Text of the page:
Imagine that shouting has no actual effect on performance, but it is traditional to shout at underlings when they do something particularly poorly. When your trainees screw up, you berate them - and afterwards they actually do tend to do better. Unfortunately, this is because the screwup is more often than not a random variation, and the improvement is due to the mean regression, not the treatment. Conversely, praising them when they do well (again, assuming no underlying effect) actually seems to worsen their performance.
Now, flip all your coins. Yell at the ones that got tails, praise the ones that got heads. Now, repeat your test. Wow, 50% of the ones you yelled at 'improved' and 50% of the ones you 'praised' got worse!
It is clear we need to yell at coins more.
The point of the article was not to say that exits are bad, only that to develop a cultural milieu of technology in a particular region, there is a need for at least some companies to stick it out and remain determined to become long-lived and predicated upon a chosen workplace culture.
If companies never do that, then a given region can't generate enough inertia to remain a competitive place, and this has all sorts of bad effects on the employment market in that area.
I thought Michael O. Church had a great extension of that article in his recent post . He argues that the broader short-term goals of VCs in general are misaligned with the fundamental value creation premise that undergirds the idea of start-up culture (or at least what was start-up culture when the term was new).
Still seems like a bad idea. Destroyed morale for the ones that do well but get scolded anyways, and encouraged laziness for the ones that do poorly.
Yet coaches yelling at youth league basketball players who just so happened to miss their first few free throws, but then regressed to some respectable mean by making an average number of free throws after that, will pat themselves on the back and believe that yelling was a form of constructive feedback.
The problem is that accidents are randomly spaced (assuming some level of road design and driver training) and putting in a teepee beside the road would probably show the same effect. Particularly so if the speed camera is not obvious, so is unlikely to have an effect on a driver unless they travel the route frequently and get fined.
Why would shouting have no effect on performance? People generally don't like being shouted at and often modify their behavior as a result. At the very least, a person being shouted at has to process the input.
Think about it, the shout interrupts whatever context existed before the shout. Future actions are now based on a context where there was an interruption instead of a context where there was no interruption.
The shouting has absolutely no information value ever.
What you describe might work for low motivation individuals. But they are hopelessly used to the shouting at the end of basic training. So the officers have to use threats instead.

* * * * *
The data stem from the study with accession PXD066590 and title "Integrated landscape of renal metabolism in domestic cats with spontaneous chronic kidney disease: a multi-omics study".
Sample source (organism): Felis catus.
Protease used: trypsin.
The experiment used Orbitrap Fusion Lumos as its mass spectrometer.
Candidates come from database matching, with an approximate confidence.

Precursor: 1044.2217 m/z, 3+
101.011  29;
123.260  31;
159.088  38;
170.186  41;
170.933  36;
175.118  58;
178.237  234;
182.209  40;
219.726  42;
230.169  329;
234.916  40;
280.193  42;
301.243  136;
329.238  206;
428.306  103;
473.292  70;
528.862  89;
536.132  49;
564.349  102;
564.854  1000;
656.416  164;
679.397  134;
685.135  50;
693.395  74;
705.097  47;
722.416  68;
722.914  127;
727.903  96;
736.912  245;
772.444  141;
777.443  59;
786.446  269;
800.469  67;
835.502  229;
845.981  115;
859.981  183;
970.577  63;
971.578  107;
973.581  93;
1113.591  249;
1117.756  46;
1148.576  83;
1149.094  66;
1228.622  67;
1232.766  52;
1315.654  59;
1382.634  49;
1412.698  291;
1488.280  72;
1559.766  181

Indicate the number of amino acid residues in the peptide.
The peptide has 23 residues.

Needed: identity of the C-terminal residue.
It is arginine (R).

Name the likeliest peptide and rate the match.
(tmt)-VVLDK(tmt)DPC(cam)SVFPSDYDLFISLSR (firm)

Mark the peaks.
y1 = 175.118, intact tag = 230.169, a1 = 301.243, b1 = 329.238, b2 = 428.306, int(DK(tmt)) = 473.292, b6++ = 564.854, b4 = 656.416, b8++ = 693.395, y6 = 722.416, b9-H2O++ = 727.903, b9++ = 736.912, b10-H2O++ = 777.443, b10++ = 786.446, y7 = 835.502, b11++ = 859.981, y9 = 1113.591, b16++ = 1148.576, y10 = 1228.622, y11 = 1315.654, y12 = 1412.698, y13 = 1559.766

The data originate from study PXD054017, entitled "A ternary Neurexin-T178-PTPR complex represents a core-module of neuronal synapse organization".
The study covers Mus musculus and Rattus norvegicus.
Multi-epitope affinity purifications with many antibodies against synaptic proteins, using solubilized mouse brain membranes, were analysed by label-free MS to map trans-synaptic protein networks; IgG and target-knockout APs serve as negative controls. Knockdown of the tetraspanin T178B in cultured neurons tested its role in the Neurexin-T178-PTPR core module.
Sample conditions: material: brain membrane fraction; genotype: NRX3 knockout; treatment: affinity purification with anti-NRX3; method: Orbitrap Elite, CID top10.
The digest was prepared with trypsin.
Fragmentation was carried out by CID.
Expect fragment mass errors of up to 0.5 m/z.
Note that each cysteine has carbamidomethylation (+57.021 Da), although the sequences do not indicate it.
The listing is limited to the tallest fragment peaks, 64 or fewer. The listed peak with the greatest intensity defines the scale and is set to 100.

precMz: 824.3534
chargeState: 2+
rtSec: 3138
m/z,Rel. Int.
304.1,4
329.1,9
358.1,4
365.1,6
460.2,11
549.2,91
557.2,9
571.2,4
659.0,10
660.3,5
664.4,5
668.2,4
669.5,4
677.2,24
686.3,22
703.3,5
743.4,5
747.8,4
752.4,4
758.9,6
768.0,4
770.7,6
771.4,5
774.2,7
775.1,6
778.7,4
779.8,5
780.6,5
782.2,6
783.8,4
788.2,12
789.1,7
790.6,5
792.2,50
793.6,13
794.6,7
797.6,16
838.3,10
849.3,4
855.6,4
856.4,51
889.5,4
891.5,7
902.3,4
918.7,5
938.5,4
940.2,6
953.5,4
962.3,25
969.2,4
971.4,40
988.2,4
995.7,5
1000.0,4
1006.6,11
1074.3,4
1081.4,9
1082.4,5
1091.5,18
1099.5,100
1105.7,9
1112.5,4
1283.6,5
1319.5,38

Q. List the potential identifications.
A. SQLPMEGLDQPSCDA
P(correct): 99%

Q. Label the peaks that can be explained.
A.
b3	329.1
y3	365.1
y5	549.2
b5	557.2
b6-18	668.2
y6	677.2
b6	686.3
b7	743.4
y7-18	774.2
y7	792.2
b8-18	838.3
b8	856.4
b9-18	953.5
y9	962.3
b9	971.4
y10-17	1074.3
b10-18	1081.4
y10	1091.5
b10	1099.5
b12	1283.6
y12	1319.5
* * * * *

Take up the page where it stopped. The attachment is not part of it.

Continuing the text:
>we could simply test if shouting has any effect on performance
Maybe we are using different definitions of performance, but what you want to test is essentially untestable. You'd have to be able to observe the exact same situation twice, once with shouting and once without. This is impossible.
But this isn't generally required to show close to certain probability.
If the same is large enough (doesn't have to be very large) and controlled for possible bias, then the test should reveal the effect of the difference between sets.
If performance cannot be measured then the sergeant shouldn't be yelling in the first place. Performance is set at a very clear standard, if you underperform consistently and you then perform at the standard or above, you've improved your performance.
And I agree it may have other effects, but what we're interested in is the desired result of the sergeant.
And yelling may be effective, but without testing it we shouldn't advocate either way.
90%+ of published outcomes can be invalidated by simply looking at the published data. If you want some chuckles, read blog posts by Al Lewis ripping on research publised by companies touting their own performance. He's acerbic and condescending but also, mostly, correct.
I told a friend of mine who's into alt.med once that yes I think a lot of alt.med is bunk but percentage wise it's probably not that much more bunk than "mainstream" medicine.
It's easy for emergency medicine. Customer comes in with bullet wound, leaves alive and healthy and without bullet wound. But outside of domains like that it's crushingly hard to tell the difference between treatment and noise. Compounding the fact is that humans aren't a standardized item that can be compared against reference performance metrics. We're all different and our genome and environment are constantly changing.
Oh yes it is!
First of all, the actual effort is there in real medicine, while alternative medicine just doesn't care about evidence.
Also, most real drugs work as intended. The fringe cases get emphasized a lot, but still, the basic things, like antibiotics, painkillers etc. work very well. Medicine has advanced A LOT in the last 100-150 years.
Fake medicine, like homeopathy, is nothing like this. Don't mislead people.
Throw in a bit of pharma companies funding their own studies and I don't think the situation is as black and white as you say.
Preachy overconfidence in the clear superiority of enlightened scientific medicine actually bolsters public support for alt.med as a reactionary movement.
You're not comparing the level of scientific rigor in mainstream medicine to the level of scientific rigor in alternative medicine. You're comparing it to the level of scientific rigor that we wish existed in a perfect world. Are you also willing to measure alternative medicine against the same standard so that they can be compared on an equal footing?
P-value fishing is hardly the exclusive province of mainstream medicine. And in the "funding their own studies" department the most notable difference between mainstream pharma and alt med is that the mainstream pharma companies are legally required to disclose this fact (and preregister their studies in order to discourage fishing, too), while in alt med it's standard practice to use cute little financial engineering tricks to try and hide where the funding came from.
* But I don't hate lying on occasion.
Is fat good for your or bad for you this week?